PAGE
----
Date

November 2007

Document Type

Thesis

Degree Name

M.P.H.

Department

Dept. of Public Health and Preventive Medicine

Institution

Oregon Health & Science University

Abstract

Background: About 2 million cases of Healthcare Acquired Infections (HAI) occur in hospitals each year, causing approximately 90,000 deaths and generating $4.5 billion in excess medical expenses. HAI complicate medical care causing worse clinical outcomes, extended hospital stays, and higher rates of mortality. Identifying adverse events due to medical care and the excess costs associated with them, along with designing interventions to decrease their prevalence, may offer a chance to redirect increasingly scarce healthcare dollars to more productive purposes. Specific Aims: Identify cases of HAI in Oregon hospital discharge data; estimate statewide costs associated with cases of HAI; and determine if severity of illness or comorbid conditions are important predictors of estimated costs per case of HAI. Study Design: Cross-sectional secondary analysis of hospital discharge data. Human Subjects: Adult Oregonians treated in Oregon hospitals who were at risk of developing an HAI during calendar years 2003, 2004, and 2005. Methods: The outcomes of interest were diagnosis of an HAI in the discharge record and the estimated costs per discharge. Cost-to-charge ratios for each hospital were estimated from audited financial statements. Costs per discharge were estimated from total charges multiplied by the hospital-specific cost-to-charge ratio and adjusted for inflation to 2005 dollars. Estimated costs per discharge for patients with HAI were compared to estimated costs per discharge for patients without HAI. Regression modeling was used to assess whether severity of illness or comorbidities are important predictors of estimated costs per discharge. Results: 1034 prevalent cases of HAI were identified. Costs per discharge averaged over $20,000 higher for patients with HAI compared to patients without HAI. The statewide excess costs were estimated to be at least $21 million, or approximately $7 million per year. Presence of an HAI, severity of illness, presence of a severe comorbidity, and surgical DRG were important predictors of estimated cost per discharge. Conclusions: HAI cases in Oregon hospitals are common, the statewide excess costs are substantial, and the excess costs are not fully explained by severity of illness or severe comorbidities.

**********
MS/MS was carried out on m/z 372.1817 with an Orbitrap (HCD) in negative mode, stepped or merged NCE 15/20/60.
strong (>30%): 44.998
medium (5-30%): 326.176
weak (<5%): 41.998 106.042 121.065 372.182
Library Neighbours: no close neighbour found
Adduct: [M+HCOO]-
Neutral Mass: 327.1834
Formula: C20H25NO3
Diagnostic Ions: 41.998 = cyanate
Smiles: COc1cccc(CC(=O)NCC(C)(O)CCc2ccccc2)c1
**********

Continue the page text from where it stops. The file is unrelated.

Identifier

doi:10.6083/M49G5JTQ

School

School of Medicine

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